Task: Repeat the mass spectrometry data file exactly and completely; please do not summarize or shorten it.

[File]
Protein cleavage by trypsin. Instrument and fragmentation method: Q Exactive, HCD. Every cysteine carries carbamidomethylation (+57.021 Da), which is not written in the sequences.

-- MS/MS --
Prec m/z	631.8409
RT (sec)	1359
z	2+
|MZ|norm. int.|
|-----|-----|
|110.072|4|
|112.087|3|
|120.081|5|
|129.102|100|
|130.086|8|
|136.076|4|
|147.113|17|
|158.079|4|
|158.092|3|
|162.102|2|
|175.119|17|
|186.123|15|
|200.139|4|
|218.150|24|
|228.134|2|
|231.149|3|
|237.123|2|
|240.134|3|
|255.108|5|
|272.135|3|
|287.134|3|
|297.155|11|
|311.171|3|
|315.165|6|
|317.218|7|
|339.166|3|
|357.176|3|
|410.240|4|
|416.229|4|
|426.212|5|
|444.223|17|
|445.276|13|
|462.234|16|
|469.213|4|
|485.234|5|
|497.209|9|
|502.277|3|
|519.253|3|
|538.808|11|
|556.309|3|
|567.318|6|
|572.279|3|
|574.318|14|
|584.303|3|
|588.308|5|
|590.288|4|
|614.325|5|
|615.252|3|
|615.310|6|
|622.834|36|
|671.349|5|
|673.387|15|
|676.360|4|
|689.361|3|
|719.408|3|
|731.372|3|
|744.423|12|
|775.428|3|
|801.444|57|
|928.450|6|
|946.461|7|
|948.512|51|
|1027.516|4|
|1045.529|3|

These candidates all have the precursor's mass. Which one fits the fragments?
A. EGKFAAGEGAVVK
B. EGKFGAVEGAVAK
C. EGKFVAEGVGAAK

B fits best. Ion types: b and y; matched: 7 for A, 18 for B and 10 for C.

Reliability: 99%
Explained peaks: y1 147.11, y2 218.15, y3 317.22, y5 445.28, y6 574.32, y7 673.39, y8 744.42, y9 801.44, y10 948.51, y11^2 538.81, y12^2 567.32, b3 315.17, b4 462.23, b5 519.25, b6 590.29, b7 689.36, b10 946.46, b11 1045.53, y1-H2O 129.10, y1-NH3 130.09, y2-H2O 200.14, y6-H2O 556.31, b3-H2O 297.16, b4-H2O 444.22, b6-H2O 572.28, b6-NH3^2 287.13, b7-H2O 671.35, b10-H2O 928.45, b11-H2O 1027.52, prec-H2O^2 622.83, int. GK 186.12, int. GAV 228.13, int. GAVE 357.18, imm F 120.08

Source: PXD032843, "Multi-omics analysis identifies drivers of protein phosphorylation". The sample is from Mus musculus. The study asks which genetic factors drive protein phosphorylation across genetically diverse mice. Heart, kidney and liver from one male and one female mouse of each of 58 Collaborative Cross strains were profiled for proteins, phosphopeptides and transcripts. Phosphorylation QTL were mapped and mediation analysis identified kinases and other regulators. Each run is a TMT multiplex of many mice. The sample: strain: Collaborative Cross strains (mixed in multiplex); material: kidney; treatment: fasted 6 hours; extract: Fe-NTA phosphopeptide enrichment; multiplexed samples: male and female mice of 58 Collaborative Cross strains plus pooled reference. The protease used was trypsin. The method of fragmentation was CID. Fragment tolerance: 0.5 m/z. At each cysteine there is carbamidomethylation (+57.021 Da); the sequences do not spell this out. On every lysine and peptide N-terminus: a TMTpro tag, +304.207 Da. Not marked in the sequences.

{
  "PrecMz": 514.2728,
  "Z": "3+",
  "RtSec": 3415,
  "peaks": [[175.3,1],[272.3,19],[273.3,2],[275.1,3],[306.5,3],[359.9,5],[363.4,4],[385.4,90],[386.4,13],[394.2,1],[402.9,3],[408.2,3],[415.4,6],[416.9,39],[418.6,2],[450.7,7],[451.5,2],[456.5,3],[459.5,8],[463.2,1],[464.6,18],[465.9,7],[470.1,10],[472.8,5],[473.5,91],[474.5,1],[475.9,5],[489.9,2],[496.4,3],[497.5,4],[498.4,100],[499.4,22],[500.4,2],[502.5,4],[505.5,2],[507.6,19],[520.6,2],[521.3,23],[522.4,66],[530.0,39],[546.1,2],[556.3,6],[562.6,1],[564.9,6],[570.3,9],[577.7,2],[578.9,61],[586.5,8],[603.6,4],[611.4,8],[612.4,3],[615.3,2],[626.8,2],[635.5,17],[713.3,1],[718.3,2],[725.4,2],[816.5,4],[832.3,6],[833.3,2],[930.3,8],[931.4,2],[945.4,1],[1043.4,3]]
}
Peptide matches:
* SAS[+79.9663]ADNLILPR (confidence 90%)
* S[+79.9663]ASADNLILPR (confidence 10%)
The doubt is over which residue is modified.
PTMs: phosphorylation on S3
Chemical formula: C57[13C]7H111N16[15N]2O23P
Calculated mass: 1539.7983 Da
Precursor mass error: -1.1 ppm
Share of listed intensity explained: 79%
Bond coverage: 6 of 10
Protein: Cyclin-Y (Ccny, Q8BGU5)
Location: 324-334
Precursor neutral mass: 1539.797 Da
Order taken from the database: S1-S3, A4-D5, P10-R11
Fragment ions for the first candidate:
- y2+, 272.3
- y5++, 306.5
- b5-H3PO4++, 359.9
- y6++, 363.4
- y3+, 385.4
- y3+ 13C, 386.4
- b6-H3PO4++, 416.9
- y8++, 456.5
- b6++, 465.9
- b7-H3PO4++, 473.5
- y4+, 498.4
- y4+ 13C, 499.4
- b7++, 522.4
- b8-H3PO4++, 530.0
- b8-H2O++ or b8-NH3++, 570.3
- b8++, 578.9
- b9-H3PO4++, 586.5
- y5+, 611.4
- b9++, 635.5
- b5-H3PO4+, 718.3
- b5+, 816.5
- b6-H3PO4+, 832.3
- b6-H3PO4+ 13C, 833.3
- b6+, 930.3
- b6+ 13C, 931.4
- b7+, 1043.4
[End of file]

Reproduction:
Protein cleavage by trypsin. Instrument and fragmentation method: Q Exactive, HCD. Every cysteine carries carbamidomethylation (+57.021 Da), which is not written in the sequences.

-- MS/MS --
Prec m/z	631.8409
RT (sec)	1359
z	2+
|MZ|norm. int.|
|-----|-----|
|110.072|4|
|112.087|3|
|120.081|5|
|129.102|100|
|130.086|8|
|136.076|4|
|147.113|17|
|158.079|4|
|158.092|3|
|162.102|2|
|175.119|17|
|186.123|15|
|200.139|4|
|218.150|24|
|228.134|2|
|231.149|3|
|237.123|2|
|240.134|3|
|255.108|5|
|272.135|3|
|287.134|3|
|297.155|11|
|311.171|3|
|315.165|6|
|317.218|7|
|339.166|3|
|357.176|3|
|410.240|4|
|416.229|4|
|426.212|5|
|444.223|17|
|445.276|13|
|462.234|16|
|469.213|4|
|485.234|5|
|497.209|9|
|502.277|3|
|519.253|3|
|538.808|11|
|556.309|3|
|567.318|6|
|572.279|3|
|574.318|14|
|584.303|3|
|588.308|5|
|590.288|4|
|614.325|5|
|615.252|3|
|615.310|6|
|622.834|36|
|671.349|5|
|673.387|15|
|676.360|4|
|689.361|3|
|719.408|3|
|731.372|3|
|744.423|12|
|775.428|3|
|801.444|57|
|928.450|6|
|946.461|7|
|948.512|51|
|1027.516|4|
|1045.529|3|

These candidates all have the precursor's mass. Which one fits the fragments?
A. EGKFAAGEGAVVK
B. EGKFGAVEGAVAK
C. EGKFVAEGVGAAK

B fits best. Ion types: b and y; matched: 7 for A, 18 for B and 10 for C.

Reliability: 99%
Explained peaks: y1 147.11, y2 218.15, y3 317.22, y5 445.28, y6 574.32, y7 673.39, y8 744.42, y9 801.44, y10 948.51, y11^2 538.81, y12^2 567.32, b3 315.17, b4 462.23, b5 519.25, b6 590.29, b7 689.36, b10 946.46, b11 1045.53, y1-H2O 129.10, y1-NH3 130.09, y2-H2O 200.14, y6-H2O 556.31, b3-H2O 297.16, b4-H2O 444.22, b6-H2O 572.28, b6-NH3^2 287.13, b7-H2O 671.35, b10-H2O 928.45, b11-H2O 1027.52, prec-H2O^2 622.83, int. GK 186.12, int. GAV 228.13, int. GAVE 357.18, imm F 120.08

Source: PXD032843, "Multi-omics analysis identifies drivers of protein phosphorylation". The sample is from Mus musculus. The study asks which genetic factors drive protein phosphorylation across genetically diverse mice. Heart, kidney and liver from one male and one female mouse of each of 58 Collaborative Cross strains were profiled for proteins, phosphopeptides and transcripts. Phosphorylation QTL were mapped and mediation analysis identified kinases and other regulators. Each run is a TMT multiplex of many mice. The sample: strain: Collaborative Cross strains (mixed in multiplex); material: kidney; treatment: fasted 6 hours; extract: Fe-NTA phosphopeptide enrichment; multiplexed samples: male and female mice of 58 Collaborative Cross strains plus pooled reference. The protease used was trypsin. The method of fragmentation was CID. Fragment tolerance: 0.5 m/z. At each cysteine there is carbamidomethylation (+57.021 Da); the sequences do not spell this out. On every lysine and peptide N-terminus: a TMTpro tag, +304.207 Da. Not marked in the sequences.

{
  "PrecMz": 514.2728,
  "Z": "3+",
  "RtSec": 3415,
  "peaks": [[175.3,1],[272.3,19],[273.3,2],[275.1,3],[306.5,3],[359.9,5],[363.4,4],[385.4,90],[386.4,13],[394.2,1],[402.9,3],[408.2,3],[415.4,6],[416.9,39],[418.6,2],[450.7,7],[451.5,2],[456.5,3],[459.5,8],[463.2,1],[464.6,18],[465.9,7],[470.1,10],[472.8,5],[473.5,91],[474.5,1],[475.9,5],[489.9,2],[496.4,3],[497.5,4],[498.4,100],[499.4,22],[500.4,2],[502.5,4],[505.5,2],[507.6,19],[520.6,2],[521.3,23],[522.4,66],[530.0,39],[546.1,2],[556.3,6],[562.6,1],[564.9,6],[570.3,9],[577.7,2],[578.9,61],[586.5,8],[603.6,4],[611.4,8],[612.4,3],[615.3,2],[626.8,2],[635.5,17],[713.3,1],[718.3,2],[725.4,2],[816.5,4],[832.3,6],[833.3,2],[930.3,8],[931.4,2],[945.4,1],[1043.4,3]]
}
Peptide matches:
* SAS[+79.9663]ADNLILPR (confidence 90%)
* S[+79.9663]ASADNLILPR (confidence 10%)
The doubt is over which residue is modified.
PTMs: phosphorylation on S3
Chemical formula: C57[13C]7H111N16[15N]2O23P
Calculated mass: 1539.7983 Da
Precursor mass error: -1.1 ppm
Share of listed intensity explained: 79%
Bond coverage: 6 of 10
Protein: Cyclin-Y (Ccny, Q8BGU5)
Location: 324-334
Precursor neutral mass: 1539.797 Da
Order taken from the database: S1-S3, A4-D5, P10-R11
Fragment ions for the first candidate:
- y2+, 272.3
- y5++, 306.5
- b5-H3PO4++, 359.9
- y6++, 363.4
- y3+, 385.4
- y3+ 13C, 386.4
- b6-H3PO4++, 416.9
- y8++, 456.5
- b6++, 465.9
- b7-H3PO4++, 473.5
- y4+, 498.4
- y4+ 13C, 499.4
- b7++, 522.4
- b8-H3PO4++, 530.0
- b8-H2O++ or b8-NH3++, 570.3
- b8++, 578.9
- b9-H3PO4++, 586.5
- y5+, 611.4
- b9++, 635.5
- b5-H3PO4+, 718.3
- b5+, 816.5
- b6-H3PO4+, 832.3
- b6-H3PO4+ 13C, 833.3
- b6+, 930.3
- b6+ 13C, 931.4
- b7+, 1043.4